“You can’t complain when other people have it worse” is a lie that people in power tell because it sets people in bad circumstances up in a competition. It means when we share our stories, we are always quietly fighting for the prize of being the worst off, and getting a tiny scrap of sympathy.
That keeps us from getting together and asking, why are our circumstances so bad and how can we make them better? It means only one person gets to complain and that person does it alone. As opposed to people working in concert to change their lives, to give each other strength and advice and encouragement.
My theory is that he’d overblown how amazing his twist that saved Sherlock was going to be, but then either realised he didn’t have a clever enough twist or realised he had too many clever twists to choose just one. We still don’t know exactly what happened when Sherlock “died”, so we can’t really analyse whether it works story-wise or whether it’s a good twist, because we don’t really understand what happened. And Moffat didn’t seem to respect the audience enough to explain it or to make it worth not explaining - it was just a bunch of explanations that may or may not have happened. As this was the HUGE DRAMATIC FINALE of the last season, I assumed it would be explained at least a little, but it wasn’t.
I agree, it was a mess that’s hard to connect to because you don’t know where to start or what’s going on.
He probably would, wouldn’t he? (I know the transphobic horse joke in season 7 wasn’t a Moffat episode, but it doesn’t give me hope that the topic would be treated at all respectfully.)
This is one of the reasons why I don’t want Moffat writing a female Doctor, because he’d probably do it in a transmisogynist way (as well as a misogynist way).
I was recently at a convention where people discussed the possibility of a female Doctor, and someone suggested that the Doctor could be played by a woman but still wear “masculine” clothes and act in a “masculine” way, with their gender being either still male or nonbinary (with the background that people had always assumed the Doctor was male, but that wasn’t necessarily true), which I think would be a better way to portray a Doctor played by a woman. I wouldn’t want a trans Master though (unless there were other trans characters) because trans people are portrayed as sinister and deceptive enough already and it would be much better to have a sympathetic character being trans, not someone evil and trying to take over the universe and kill all the good (cis) people.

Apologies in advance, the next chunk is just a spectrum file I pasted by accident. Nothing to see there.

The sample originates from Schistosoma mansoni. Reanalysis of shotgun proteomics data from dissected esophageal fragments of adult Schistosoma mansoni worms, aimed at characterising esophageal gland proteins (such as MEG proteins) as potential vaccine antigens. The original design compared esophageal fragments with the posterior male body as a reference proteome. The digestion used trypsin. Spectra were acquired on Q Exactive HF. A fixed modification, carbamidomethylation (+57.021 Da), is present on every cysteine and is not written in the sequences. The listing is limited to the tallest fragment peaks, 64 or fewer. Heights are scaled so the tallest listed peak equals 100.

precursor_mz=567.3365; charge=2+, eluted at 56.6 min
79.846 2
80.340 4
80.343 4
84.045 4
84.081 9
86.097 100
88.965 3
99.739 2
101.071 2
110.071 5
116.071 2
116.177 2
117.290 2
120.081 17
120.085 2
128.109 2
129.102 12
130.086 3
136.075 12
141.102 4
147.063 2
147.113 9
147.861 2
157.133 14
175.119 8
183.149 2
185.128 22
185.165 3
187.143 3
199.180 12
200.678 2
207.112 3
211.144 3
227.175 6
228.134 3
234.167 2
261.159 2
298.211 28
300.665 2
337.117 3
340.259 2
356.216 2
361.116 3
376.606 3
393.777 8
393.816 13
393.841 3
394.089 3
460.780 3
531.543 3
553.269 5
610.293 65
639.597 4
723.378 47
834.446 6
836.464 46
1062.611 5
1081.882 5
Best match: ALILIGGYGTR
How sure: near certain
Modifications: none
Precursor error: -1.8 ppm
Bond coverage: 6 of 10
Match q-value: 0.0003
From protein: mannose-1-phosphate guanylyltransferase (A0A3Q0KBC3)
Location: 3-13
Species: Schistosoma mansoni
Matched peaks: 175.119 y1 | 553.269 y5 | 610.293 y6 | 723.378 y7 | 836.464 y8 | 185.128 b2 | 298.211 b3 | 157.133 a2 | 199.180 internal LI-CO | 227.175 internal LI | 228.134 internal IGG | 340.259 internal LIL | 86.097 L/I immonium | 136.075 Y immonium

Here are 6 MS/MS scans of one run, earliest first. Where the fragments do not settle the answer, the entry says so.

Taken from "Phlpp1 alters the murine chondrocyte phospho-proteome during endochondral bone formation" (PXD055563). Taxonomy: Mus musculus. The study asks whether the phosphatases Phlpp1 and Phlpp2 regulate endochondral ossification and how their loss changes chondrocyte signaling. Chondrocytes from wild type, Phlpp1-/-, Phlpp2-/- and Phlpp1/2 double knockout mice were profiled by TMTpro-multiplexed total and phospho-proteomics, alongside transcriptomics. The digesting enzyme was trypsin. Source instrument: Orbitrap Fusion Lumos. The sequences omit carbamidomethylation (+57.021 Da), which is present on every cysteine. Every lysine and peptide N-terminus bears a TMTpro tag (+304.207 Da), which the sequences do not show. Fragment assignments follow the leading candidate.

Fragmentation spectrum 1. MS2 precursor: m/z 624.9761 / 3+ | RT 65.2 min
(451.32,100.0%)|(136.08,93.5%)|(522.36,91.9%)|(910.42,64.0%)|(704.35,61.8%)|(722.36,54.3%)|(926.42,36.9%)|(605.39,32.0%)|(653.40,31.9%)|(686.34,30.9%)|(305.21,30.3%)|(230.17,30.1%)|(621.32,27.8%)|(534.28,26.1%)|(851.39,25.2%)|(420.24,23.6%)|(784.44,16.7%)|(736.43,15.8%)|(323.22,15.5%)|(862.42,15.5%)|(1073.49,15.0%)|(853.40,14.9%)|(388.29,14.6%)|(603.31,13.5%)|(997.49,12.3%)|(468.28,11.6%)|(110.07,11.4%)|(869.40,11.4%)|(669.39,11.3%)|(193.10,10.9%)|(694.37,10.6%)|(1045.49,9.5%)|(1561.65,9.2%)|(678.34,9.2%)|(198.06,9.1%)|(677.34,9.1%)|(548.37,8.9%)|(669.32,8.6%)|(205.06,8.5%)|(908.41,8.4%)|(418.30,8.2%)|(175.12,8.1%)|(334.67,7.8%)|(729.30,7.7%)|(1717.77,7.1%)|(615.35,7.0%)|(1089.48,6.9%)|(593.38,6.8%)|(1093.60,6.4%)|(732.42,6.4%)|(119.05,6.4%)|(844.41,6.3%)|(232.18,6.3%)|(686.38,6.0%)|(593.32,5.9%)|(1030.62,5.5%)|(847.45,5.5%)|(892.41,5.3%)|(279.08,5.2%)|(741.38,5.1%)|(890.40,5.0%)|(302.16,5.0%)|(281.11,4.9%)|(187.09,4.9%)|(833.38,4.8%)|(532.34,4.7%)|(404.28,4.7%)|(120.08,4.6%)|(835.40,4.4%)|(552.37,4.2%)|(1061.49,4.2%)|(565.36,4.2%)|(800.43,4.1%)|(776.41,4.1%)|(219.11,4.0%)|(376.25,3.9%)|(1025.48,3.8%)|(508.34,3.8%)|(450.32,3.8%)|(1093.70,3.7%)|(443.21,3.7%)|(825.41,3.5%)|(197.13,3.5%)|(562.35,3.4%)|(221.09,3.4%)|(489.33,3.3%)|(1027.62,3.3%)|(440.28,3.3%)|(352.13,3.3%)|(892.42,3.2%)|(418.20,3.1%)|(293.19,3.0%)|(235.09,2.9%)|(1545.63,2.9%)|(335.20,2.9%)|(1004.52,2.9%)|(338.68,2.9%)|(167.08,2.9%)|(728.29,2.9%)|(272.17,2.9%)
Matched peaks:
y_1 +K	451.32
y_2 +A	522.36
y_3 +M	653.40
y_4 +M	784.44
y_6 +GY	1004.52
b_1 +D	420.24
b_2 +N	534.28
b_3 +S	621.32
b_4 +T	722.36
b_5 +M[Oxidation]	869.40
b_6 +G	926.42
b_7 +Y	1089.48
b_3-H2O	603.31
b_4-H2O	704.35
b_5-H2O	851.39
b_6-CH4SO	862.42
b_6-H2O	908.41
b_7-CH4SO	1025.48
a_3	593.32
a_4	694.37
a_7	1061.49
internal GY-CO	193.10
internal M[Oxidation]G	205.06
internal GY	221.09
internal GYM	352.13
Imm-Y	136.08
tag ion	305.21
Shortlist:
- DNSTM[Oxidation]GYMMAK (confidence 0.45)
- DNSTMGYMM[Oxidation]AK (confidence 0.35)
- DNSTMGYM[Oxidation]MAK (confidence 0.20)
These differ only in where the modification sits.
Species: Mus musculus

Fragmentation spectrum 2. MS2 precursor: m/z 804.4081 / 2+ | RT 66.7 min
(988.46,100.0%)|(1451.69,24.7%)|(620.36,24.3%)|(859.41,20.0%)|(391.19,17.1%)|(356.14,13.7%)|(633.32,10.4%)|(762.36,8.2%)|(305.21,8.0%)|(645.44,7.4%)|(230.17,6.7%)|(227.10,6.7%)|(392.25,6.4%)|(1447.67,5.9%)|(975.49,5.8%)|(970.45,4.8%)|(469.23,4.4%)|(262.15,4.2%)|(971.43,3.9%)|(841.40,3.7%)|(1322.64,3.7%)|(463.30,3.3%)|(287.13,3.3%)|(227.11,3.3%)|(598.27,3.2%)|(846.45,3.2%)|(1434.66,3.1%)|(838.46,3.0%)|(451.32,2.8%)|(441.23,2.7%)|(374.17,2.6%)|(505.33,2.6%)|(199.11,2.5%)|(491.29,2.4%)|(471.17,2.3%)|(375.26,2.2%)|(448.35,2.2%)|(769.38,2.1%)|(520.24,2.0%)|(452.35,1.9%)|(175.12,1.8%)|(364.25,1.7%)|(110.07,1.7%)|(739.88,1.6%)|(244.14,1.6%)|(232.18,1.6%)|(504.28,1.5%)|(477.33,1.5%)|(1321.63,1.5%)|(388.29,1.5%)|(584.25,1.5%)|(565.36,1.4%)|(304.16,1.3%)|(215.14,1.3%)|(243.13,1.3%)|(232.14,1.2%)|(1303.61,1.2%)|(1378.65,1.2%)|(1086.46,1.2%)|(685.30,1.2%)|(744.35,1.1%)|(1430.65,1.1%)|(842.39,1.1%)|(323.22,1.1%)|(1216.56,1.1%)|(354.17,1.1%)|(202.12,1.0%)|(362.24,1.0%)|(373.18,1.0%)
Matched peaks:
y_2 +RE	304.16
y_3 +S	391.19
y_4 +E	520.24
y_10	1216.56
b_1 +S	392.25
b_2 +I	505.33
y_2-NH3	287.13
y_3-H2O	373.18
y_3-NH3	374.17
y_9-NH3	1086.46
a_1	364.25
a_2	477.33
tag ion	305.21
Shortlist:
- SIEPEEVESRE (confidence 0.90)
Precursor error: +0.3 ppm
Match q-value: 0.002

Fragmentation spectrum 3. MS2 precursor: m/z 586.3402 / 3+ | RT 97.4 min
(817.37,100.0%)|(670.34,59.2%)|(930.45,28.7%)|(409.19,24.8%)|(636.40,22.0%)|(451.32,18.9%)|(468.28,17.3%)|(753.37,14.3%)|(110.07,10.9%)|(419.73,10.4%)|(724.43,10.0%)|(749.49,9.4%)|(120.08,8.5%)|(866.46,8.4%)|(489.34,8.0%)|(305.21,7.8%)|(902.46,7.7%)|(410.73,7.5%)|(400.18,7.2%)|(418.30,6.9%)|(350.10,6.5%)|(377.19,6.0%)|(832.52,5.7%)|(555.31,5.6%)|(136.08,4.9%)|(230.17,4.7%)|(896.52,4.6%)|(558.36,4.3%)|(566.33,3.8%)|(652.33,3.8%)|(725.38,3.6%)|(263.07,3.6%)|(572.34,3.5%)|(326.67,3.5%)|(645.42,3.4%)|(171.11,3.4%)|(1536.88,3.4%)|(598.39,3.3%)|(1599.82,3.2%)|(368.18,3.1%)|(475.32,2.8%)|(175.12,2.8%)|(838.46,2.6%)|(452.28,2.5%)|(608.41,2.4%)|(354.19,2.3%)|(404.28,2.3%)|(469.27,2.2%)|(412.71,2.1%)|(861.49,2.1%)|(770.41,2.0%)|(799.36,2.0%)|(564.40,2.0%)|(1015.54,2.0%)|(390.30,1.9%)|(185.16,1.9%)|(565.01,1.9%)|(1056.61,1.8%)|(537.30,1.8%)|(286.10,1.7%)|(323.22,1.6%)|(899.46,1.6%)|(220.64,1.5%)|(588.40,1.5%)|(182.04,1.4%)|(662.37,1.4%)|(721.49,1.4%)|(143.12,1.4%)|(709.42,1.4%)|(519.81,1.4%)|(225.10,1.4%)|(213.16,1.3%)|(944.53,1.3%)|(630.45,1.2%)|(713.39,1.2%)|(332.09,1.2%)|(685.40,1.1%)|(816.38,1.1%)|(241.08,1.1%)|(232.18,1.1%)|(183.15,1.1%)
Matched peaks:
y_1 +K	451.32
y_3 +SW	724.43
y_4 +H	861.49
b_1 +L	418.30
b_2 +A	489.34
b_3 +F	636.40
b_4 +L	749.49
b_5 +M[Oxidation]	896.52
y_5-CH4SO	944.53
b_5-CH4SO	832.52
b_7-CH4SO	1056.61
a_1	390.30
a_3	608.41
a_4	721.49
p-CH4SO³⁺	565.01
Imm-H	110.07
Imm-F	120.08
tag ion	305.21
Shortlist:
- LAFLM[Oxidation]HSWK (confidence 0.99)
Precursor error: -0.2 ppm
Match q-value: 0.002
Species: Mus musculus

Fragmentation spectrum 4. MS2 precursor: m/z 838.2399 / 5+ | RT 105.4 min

Thank you! :-)
I have some hope but not a lot, frankly. I had high hopes when Moffat took over and I don’t want to be that disappointed again. Currently, the Doctor has stopped flirting with Clara, which is nice, but now Clara is coming on to Danny very strongly so it depends how that goes and how Twelve behaves (I don’t know how much influence Capaldi has).
I didn’t like the beginning of Into the Dalek, but once they got into the Dalek I enjoyed it.
I thought it was a little hypocritical of the Doctor to dislike soldiers so much when he’s carried out a few genocides. I can’t even attribute it to guilt at his role in the Time War because presumably he remembers he didn’t kill the Time Lords (although at least now all the Daleks everywhere make sense).
Haha, I see what you mean. I suppose she’s aware of a mixture of ageing - human (with grey hair and wrinkles) and Time Lord (slightly more mystical). So I suppose she would see the physical contrast between the youthful Eleven and the clearly-older-from-a-human-perspective Twelve, so I can see it would be a shock for her to see them come right after the other, but having already seen all his incarnations it wouldn’t be as much of a shock.
I suppose it’s either the limitations of the human mind or inconsistent writing, which is probably more likely. Moffat tends to make his characters react in the moment, without necessarily referring to their previous experiences, so while Clara’s reaction fits with anyone seeing their friend seemingly age 30 years, it doesn’t really fit with Clara’s history.
Thank you :-).